One of the sources I found was  I Learn Technology They have over 36 thousand followers and some great information regarding apps that can be used in the classroom. Their blogs contain photos and examples of apps and ways to incorporate technology into the classroom. One of the authors of the blog seems like she is a big advocate for children having personalized learning for every student. I think following her can help find multiple resources for teaching. 

I think Feedly is a great way to help find and read about new information regarding Education technology, or what ever you want that might be otherwise overlooked or missed on the Twitter feeds.

Getting Started!

 After assembling my supplies I began a “quick” search on Pinterest. Which in reality if you never used Pinterest means that for what innocently started as quick search on How to Embroider, Embroidery for beginners turned into a few hours of mindlessly looking and then eventually pinning pretty pictures of other peoples embroidery as inspiration. I’ve linked my Pinterest Board as well to this blog, so if your also interested in embroidery you can check out the pretty work other people have created along with  actual helpful links I’ve managed to pin as well. 

After a bit of research, I am now able to successfully put the fabric into the loop, and have learned that the string used to do embroidery is called Floss not string. Also that floss is made up of multiple strands of floss and some stitches require you to pull said floss apart into smaller strands of floss. Also when it’s suggests to get a threader for your needle GET ONE. It took me 5 minutes to get my floss into the needle and I had to pull my floss apart into a half section just to get it through the hole.
Instead of my usual jumping in without reading the instructions I figured I would actually take the time to watch videos and learn a few basic’s.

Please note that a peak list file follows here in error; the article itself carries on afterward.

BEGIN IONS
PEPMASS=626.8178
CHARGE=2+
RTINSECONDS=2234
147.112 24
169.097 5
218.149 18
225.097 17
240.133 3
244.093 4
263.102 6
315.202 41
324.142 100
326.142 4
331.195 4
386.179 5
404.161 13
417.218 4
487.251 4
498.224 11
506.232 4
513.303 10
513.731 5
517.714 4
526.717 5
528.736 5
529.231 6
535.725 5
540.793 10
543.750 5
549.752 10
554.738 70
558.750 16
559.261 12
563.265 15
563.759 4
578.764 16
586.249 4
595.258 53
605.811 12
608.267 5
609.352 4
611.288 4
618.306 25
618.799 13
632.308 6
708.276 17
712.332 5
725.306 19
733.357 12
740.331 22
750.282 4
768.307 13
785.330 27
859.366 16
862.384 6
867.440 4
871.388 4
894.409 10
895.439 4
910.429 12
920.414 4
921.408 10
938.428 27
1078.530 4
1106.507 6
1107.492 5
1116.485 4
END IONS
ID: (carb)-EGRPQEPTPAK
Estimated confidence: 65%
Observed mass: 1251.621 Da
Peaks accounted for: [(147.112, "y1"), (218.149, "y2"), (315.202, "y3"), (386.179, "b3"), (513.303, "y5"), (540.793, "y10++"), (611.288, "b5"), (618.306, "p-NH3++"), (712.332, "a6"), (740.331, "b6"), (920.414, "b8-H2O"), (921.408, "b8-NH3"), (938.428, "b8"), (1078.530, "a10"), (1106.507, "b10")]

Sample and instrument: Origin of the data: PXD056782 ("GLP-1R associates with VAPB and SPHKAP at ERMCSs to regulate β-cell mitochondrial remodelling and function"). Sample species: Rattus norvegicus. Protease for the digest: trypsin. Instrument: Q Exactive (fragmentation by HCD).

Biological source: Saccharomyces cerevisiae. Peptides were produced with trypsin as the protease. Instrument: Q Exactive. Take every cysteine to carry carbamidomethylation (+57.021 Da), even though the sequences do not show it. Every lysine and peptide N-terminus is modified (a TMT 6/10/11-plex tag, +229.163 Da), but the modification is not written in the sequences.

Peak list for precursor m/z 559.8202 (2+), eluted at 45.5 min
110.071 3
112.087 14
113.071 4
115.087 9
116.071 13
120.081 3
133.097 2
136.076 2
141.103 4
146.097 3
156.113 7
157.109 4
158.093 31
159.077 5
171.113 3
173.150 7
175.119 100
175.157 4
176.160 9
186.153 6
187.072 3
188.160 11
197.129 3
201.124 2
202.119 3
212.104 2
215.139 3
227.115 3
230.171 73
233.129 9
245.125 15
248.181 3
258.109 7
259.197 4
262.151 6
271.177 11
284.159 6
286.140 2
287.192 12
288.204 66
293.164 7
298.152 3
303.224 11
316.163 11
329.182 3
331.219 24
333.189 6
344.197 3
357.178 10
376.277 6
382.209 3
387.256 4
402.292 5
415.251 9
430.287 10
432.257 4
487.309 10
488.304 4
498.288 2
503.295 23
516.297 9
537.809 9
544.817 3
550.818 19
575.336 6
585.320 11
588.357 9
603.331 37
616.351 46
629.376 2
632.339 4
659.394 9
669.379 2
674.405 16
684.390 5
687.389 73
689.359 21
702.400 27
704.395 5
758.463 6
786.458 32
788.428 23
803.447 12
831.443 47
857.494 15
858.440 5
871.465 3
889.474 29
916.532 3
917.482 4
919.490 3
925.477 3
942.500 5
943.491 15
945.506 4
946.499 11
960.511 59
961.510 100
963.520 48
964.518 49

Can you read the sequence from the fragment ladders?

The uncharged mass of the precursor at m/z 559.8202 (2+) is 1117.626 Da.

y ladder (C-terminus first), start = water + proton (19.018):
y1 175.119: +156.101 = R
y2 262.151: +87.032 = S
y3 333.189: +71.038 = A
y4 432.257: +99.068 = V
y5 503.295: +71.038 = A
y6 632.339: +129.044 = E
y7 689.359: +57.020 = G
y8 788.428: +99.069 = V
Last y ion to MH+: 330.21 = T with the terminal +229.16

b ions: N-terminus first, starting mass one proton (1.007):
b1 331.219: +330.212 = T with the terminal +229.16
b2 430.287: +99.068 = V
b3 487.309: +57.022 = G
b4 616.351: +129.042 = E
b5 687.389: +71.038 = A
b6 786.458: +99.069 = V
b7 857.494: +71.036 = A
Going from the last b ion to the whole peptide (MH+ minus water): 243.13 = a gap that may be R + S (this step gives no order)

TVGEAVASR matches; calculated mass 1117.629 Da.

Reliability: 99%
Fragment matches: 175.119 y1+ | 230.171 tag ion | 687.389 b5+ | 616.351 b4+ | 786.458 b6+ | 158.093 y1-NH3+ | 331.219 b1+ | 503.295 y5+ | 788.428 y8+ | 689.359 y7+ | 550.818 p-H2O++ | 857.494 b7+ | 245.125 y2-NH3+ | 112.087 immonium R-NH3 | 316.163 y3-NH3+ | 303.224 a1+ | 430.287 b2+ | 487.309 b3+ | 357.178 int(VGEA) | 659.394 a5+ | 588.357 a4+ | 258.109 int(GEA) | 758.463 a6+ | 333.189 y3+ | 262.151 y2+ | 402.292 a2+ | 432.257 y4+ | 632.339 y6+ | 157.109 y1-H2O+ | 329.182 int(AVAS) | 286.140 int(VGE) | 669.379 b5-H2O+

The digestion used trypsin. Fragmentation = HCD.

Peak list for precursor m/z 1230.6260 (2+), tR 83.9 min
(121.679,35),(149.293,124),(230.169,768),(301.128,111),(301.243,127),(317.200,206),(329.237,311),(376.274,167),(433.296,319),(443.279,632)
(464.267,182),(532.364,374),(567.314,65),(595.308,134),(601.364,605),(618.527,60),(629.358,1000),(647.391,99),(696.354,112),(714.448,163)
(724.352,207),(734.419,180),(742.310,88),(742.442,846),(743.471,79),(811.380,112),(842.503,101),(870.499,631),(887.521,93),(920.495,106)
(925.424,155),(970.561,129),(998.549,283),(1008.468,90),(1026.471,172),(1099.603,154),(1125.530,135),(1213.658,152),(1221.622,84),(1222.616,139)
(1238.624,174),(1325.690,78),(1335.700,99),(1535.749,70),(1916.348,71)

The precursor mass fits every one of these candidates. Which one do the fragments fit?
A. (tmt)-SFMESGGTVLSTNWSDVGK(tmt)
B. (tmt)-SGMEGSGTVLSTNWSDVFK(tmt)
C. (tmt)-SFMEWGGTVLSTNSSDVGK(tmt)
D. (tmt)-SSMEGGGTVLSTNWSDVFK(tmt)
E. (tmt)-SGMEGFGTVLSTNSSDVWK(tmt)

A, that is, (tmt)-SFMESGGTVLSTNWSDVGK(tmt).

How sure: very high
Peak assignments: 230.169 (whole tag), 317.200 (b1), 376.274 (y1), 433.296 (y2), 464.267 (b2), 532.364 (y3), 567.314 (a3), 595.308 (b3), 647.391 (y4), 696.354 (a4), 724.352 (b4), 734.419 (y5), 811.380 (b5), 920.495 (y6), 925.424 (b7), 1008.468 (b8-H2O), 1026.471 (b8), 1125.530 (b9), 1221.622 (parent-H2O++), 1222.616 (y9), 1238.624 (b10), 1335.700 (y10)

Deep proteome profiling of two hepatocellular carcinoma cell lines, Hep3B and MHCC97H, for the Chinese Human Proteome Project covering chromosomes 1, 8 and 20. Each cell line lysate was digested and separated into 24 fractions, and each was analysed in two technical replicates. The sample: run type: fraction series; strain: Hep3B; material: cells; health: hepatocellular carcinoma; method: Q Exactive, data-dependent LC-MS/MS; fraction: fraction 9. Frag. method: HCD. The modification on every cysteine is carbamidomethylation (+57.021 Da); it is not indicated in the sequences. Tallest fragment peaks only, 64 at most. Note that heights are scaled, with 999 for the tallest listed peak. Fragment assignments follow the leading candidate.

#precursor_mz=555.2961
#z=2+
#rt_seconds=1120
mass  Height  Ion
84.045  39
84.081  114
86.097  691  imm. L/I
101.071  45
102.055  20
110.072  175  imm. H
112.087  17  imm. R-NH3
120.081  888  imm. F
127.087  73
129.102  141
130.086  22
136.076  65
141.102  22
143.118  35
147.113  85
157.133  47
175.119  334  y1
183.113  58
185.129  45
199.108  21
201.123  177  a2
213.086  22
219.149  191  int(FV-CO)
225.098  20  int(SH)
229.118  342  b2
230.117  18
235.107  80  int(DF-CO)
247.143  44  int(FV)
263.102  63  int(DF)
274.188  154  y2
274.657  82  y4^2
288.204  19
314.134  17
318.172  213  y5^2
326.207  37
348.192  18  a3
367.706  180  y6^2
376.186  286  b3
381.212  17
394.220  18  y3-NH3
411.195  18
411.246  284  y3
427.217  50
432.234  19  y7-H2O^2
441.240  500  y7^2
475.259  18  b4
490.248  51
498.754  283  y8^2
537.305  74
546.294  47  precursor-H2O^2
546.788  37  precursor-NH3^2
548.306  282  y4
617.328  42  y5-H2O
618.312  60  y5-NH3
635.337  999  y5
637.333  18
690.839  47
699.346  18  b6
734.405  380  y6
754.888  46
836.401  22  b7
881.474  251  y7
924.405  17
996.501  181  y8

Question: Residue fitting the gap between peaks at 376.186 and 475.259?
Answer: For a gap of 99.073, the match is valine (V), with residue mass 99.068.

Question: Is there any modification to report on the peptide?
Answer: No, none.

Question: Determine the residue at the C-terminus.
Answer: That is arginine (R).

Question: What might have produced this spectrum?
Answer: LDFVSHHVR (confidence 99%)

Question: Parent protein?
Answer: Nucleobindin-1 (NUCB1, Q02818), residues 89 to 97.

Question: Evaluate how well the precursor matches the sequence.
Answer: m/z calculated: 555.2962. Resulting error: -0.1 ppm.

After watching the about half of the video I tried out the first three stitches. So far the video seems easy to follow along with and simplifies things so even with my left-handed backwardness I felt like I could follow along.

The three stitches I learned:

The Three Stitches I’ve learned so far!

Running stitch: a line that has small gaps in between stitches

Back Stitch: Which is very similar to running stitch but is solid and most commonly used for outlines. 

Split stitch: Essentially the same as the back stitch but you push the needle through the previously stitched section giving it a continuous look compared to the back stitch. also usually a thicker floss is easier for doing this stitch.

What I wish I would have known before starting: Make sure your floss is long but not too long, I pulled it off the needle SOO many times.. It has gotten easier to put back on thought.. Still, next time i’m at Michaels I will be getting a threader to make my life easier.

Week 4- The “Good” Student

To be a good student means that the student learns in the particular way the teacher teaches the information the teacher needs to get across. The student also does not question what the teacher says but instead absorbs the information willingly. Or as They state in chapter 2

“ A good student is one that learns the required material and does what is required to show that they have learned it efficiently.”

 The only one who really benefits from this common sense style of teaching are the students who have proficiently been able to adapt to these methods of teaching are the ones who will be privileged by this common sense way of teaching students. This usually includes students who have already been taught by this method. The students who question what they are learning or have difficulty learning in this structured manner, tend to dislike school and become seen as the problem students. When teachers fall into this Common sense way of teaching it makes it impossible for the teacher to understand why the student is failing or misbehaving.